Oil and natural gas exploitation in the North Sea
The Danish production of oil and gas began in 1972 in the North Sea and steadily increased until 2004, where the production peaked. Amongst others due to the recovery of hydrocarbon, Denmark was self-sufficient in energy between 1997 and 2013. At the peak of oil and gas production in 2004, Denmark produced 56 percent more energy than consumed. However, the production of oil and gas has gradually reduced to less than one fifth of the production in 2004, and Denmark is now dependent on import of energy.
Since the beginning of production in the 1970s, the Danish oil and gas production has been an important contributor to building and maintaining the Danish welfare state through job creation and tax revenues. Nevertheless, it has come with a high price. At the same time fossil fuels has been the main reason behind the global temperature rises, which Denmark is actively working to limit to the Paris Agreement target of 1.5 degrees Celsius. Therefore, Denmark has now decided to bring oil and gas extraction from the Danish subsoil to an end.
Political agreement on the future of the North Sea
In 2020, a broad majority in the Danish Parliament reached an agreement on the future of fossil extraction in the North Sea, leading to a final phase-out date of fossil fuels extraction by 2050 an to the cancellation of the ongoing eighth licensing round and all future rounds to extract oil and gas. The agreement also establishes and lays out plans for a just transition of impacted workers as well as ensuring stability for the sector by locking the remaining regulation.
Denmark is currently one of the largest producers of oil in the EU. On a global scale, Denmark was number . With the new agreement on the future of the North Sea, Denmark is the biggest producer worldwide so far to establish a final phase-out date. Other countries to have done so all produce significantly less oil and gas than Denmark.
Acknowledging the historic contribution from the oil and gas sectors to building and maintaining the Danish welfare state, the agreement aligns the Danish oil- and gas activities with the national target for a climate neutral Denmark by 2050.
It is the intention to use the new green course in the North Sea to encourage all governments to undertake similar measures and join the Beyond Oil and Gas Alliance (BOGA) to promote a managed and just phase out of oil and gas production. BOGA will set a new bar for international climate leadership, create an international community of practice, and gather a group of ambitious governments that are committed to deliver a managed and equitable transition away from oil and gas production. Read more about Beyond Oil and Gas Alliance here.
Oil and gas production
In 2020, the production of oil was about 4.1 million cubic metres of oil, which is equivalent to 71.443 barrels of oil per day. This is only one fifth of the peak production in 2004. The tendency of a decreasing production is mainly because most oil fields in the Danish part of the North Sea have produced the major part of the expected recoverable amount of oil. Apart from that, the ageing fields require more maintenance of wells, pipelines and platforms, and maintenance often means lost or delayed production.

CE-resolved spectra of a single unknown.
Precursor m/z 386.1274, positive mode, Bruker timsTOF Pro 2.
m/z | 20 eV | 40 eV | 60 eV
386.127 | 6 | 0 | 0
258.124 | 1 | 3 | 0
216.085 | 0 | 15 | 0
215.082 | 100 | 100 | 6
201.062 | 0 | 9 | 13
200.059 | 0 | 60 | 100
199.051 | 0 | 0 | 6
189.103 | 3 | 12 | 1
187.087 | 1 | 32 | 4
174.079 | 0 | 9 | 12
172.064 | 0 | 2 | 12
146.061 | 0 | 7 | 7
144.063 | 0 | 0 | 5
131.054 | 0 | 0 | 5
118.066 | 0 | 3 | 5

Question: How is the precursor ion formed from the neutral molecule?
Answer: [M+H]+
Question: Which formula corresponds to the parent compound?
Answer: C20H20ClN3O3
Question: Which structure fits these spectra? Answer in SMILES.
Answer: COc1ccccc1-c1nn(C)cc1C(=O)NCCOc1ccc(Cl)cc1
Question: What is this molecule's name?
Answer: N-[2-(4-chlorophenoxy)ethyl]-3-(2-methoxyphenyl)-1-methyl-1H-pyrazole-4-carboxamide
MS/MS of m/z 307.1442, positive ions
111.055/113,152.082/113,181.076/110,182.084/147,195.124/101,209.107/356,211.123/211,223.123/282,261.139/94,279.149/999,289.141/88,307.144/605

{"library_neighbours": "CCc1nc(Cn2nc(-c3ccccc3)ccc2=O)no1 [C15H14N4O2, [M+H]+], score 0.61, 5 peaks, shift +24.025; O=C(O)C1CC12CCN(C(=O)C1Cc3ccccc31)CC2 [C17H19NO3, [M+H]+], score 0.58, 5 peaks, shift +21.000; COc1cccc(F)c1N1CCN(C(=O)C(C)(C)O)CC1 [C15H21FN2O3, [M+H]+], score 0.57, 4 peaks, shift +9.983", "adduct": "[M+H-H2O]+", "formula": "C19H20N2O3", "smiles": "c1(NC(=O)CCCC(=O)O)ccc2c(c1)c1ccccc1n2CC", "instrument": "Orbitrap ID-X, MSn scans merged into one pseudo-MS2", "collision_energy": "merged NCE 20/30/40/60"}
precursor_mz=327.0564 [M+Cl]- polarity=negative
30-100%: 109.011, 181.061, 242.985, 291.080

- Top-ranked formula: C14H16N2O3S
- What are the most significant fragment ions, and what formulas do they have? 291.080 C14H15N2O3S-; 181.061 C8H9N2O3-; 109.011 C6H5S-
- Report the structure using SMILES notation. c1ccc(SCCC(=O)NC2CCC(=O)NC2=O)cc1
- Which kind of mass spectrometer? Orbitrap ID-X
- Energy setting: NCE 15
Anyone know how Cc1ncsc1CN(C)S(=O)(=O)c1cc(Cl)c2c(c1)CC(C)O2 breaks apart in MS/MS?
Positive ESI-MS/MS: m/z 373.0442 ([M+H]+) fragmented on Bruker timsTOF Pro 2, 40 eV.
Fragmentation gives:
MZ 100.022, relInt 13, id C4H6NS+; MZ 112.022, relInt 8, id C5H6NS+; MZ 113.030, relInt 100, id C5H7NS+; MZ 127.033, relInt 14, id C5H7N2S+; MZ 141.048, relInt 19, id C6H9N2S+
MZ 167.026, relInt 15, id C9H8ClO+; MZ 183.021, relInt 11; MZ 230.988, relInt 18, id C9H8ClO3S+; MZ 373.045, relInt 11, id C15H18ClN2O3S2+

In 2020, the total production of gas was 1.4 billion normal cubic metres. This was a production decline with more than one half compared to the gas production in 2019, where the total production was 3 billion normal cubic metres. One of the main reasons for this drop in production of natural gas is the reconstruction of the Tyra field in the North Sea. Since 1987, the Tyra field has been the most important source of supply of natural gas for Danish and Swedish gas consumers. During the reconstruction period from , the gas field is closed, and therefore consumers are supplied with gas from Germany, Danish gas storages and biogas. After the reconstruction period, the gas field will function as planned until the phase-out in 2050.
Production prognosis of oil and sales gas
The Danish Energy Agency (DEA) annually prepares an assessment of the Danish oil and gas resources alongside a long-term production forecast. Read the last version published in September 2021 here (in Danish).
The long-term forecast is divided into three sections: the expected production profile, technological resources and prospective resources. The forecast is mainly based on the so-called technical resources, which means that the final date of production is not influenced by operating economics.
The expected production profile is a forecast of production from existing fields and discoveries based on existing technology. Technological resources is an estimate of the volumes recoverable by means of new technology. Prospective resources is an estimate of the volumes recoverable from future new discoveries made resulting from ongoing and coming exploration activity.
Latest forecasts show that after the reconstruction of the Tyra field, Denmark will remain a net exporter of natural gas until the mid-2030s while Denmark will remain a net importer of oil until the phase-out in 2050.
Government revenue and the North Sea Agreement
Since 1972, Denmark has earned around DKK 541 billion (2019 GDP-level) in revenue from the North Sea. . Revenue earnings have dropped significantly in recent years primarily due to decreased production.